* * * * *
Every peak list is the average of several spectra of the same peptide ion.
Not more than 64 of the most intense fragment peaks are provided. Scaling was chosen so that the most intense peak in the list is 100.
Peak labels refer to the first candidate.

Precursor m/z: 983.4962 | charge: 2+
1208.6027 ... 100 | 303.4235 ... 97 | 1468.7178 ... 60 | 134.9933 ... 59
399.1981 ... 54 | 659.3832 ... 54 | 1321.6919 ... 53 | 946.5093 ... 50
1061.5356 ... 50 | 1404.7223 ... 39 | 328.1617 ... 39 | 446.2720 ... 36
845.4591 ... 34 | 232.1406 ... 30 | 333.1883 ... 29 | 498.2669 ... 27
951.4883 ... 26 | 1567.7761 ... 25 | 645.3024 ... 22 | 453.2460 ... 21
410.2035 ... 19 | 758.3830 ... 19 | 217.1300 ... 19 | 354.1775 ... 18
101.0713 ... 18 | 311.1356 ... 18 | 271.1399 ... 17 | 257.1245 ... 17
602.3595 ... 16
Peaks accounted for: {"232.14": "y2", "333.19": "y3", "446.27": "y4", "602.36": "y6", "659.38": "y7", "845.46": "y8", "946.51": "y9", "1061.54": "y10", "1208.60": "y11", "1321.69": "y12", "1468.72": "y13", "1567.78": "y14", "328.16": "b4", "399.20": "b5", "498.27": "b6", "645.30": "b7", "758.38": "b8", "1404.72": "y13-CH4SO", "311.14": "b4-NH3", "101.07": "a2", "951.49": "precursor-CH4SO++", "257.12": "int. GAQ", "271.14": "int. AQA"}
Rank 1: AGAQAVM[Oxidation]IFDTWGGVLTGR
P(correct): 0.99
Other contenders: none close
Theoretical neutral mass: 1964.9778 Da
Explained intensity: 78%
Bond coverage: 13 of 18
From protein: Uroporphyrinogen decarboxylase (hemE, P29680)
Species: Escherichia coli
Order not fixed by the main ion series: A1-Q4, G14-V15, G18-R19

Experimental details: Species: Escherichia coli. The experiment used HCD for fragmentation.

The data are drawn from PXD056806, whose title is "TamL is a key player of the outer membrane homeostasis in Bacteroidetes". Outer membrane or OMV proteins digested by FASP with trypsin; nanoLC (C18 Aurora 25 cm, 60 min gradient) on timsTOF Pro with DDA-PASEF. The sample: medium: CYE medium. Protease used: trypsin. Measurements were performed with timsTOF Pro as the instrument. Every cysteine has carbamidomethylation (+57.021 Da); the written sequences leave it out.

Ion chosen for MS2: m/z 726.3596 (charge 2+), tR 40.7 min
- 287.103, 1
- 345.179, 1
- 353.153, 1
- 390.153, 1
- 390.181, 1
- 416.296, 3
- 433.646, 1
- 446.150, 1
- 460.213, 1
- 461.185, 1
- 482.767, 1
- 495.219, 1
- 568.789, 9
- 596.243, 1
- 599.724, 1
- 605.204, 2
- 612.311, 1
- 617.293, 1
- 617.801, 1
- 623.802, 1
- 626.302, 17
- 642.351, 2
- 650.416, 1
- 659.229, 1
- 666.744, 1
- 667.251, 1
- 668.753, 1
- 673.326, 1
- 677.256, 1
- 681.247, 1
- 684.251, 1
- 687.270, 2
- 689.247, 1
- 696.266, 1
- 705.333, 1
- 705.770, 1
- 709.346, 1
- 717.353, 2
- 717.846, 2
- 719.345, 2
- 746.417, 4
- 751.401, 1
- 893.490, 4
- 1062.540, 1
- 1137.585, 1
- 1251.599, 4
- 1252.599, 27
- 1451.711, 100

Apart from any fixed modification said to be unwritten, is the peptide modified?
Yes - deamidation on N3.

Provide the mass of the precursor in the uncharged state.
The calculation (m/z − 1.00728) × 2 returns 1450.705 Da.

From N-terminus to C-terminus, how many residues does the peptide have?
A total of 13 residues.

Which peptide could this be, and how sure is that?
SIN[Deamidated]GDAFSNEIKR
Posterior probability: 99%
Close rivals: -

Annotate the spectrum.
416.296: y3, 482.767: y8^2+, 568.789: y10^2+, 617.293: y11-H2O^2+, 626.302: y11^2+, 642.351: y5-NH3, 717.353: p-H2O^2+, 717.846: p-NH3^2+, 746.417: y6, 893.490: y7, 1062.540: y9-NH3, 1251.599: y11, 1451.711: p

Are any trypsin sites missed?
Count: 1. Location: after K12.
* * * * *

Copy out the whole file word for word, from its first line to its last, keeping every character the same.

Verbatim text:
Every peak list is the average of several spectra of the same peptide ion.
Not more than 64 of the most intense fragment peaks are provided. Scaling was chosen so that the most intense peak in the list is 100.
Peak labels refer to the first candidate.

Precursor m/z: 983.4962 | charge: 2+
1208.6027 ... 100 | 303.4235 ... 97 | 1468.7178 ... 60 | 134.9933 ... 59
399.1981 ... 54 | 659.3832 ... 54 | 1321.6919 ... 53 | 946.5093 ... 50
1061.5356 ... 50 | 1404.7223 ... 39 | 328.1617 ... 39 | 446.2720 ... 36
845.4591 ... 34 | 232.1406 ... 30 | 333.1883 ... 29 | 498.2669 ... 27
951.4883 ... 26 | 1567.7761 ... 25 | 645.3024 ... 22 | 453.2460 ... 21
410.2035 ... 19 | 758.3830 ... 19 | 217.1300 ... 19 | 354.1775 ... 18
101.0713 ... 18 | 311.1356 ... 18 | 271.1399 ... 17 | 257.1245 ... 17
602.3595 ... 16
Peaks accounted for: {"232.14": "y2", "333.19": "y3", "446.27": "y4", "602.36": "y6", "659.38": "y7", "845.46": "y8", "946.51": "y9", "1061.54": "y10", "1208.60": "y11", "1321.69": "y12", "1468.72": "y13", "1567.78": "y14", "328.16": "b4", "399.20": "b5", "498.27": "b6", "645.30": "b7", "758.38": "b8", "1404.72": "y13-CH4SO", "311.14": "b4-NH3", "101.07": "a2", "951.49": "precursor-CH4SO++", "257.12": "int. GAQ", "271.14": "int. AQA"}
Rank 1: AGAQAVM[Oxidation]IFDTWGGVLTGR
P(correct): 0.99
Other contenders: none close
Theoretical neutral mass: 1964.9778 Da
Explained intensity: 78%
Bond coverage: 13 of 18
From protein: Uroporphyrinogen decarboxylase (hemE, P29680)
Species: Escherichia coli
Order not fixed by the main ion series: A1-Q4, G14-V15, G18-R19

Experimental details: Species: Escherichia coli. The experiment used HCD for fragmentation.

The data are drawn from PXD056806, whose title is "TamL is a key player of the outer membrane homeostasis in Bacteroidetes". Outer membrane or OMV proteins digested by FASP with trypsin; nanoLC (C18 Aurora 25 cm, 60 min gradient) on timsTOF Pro with DDA-PASEF. The sample: medium: CYE medium. Protease used: trypsin. Measurements were performed with timsTOF Pro as the instrument. Every cysteine has carbamidomethylation (+57.021 Da); the written sequences leave it out.

Ion chosen for MS2: m/z 726.3596 (charge 2+), tR 40.7 min
- 287.103, 1
- 345.179, 1
- 353.153, 1
- 390.153, 1
- 390.181, 1
- 416.296, 3
- 433.646, 1
- 446.150, 1
- 460.213, 1
- 461.185, 1
- 482.767, 1
- 495.219, 1
- 568.789, 9
- 596.243, 1
- 599.724, 1
- 605.204, 2
- 612.311, 1
- 617.293, 1
- 617.801, 1
- 623.802, 1
- 626.302, 17
- 642.351, 2
- 650.416, 1
- 659.229, 1
- 666.744, 1
- 667.251, 1
- 668.753, 1
- 673.326, 1
- 677.256, 1
- 681.247, 1
- 684.251, 1
- 687.270, 2
- 689.247, 1
- 696.266, 1
- 705.333, 1
- 705.770, 1
- 709.346, 1
- 717.353, 2
- 717.846, 2
- 719.345, 2
- 746.417, 4
- 751.401, 1
- 893.490, 4
- 1062.540, 1
- 1137.585, 1
- 1251.599, 4
- 1252.599, 27
- 1451.711, 100

Apart from any fixed modification said to be unwritten, is the peptide modified?
Yes - deamidation on N3.

Provide the mass of the precursor in the uncharged state.
The calculation (m/z − 1.00728) × 2 returns 1450.705 Da.

From N-terminus to C-terminus, how many residues does the peptide have?
A total of 13 residues.

Which peptide could this be, and how sure is that?
SIN[Deamidated]GDAFSNEIKR
Posterior probability: 99%
Close rivals: -

Annotate the spectrum.
416.296: y3, 482.767: y8^2+, 568.789: y10^2+, 617.293: y11-H2O^2+, 626.302: y11^2+, 642.351: y5-NH3, 717.353: p-H2O^2+, 717.846: p-NH3^2+, 746.417: y6, 893.490: y7, 1062.540: y9-NH3, 1251.599: y11, 1451.711: p

Are any trypsin sites missed?
Count: 1. Location: after K12.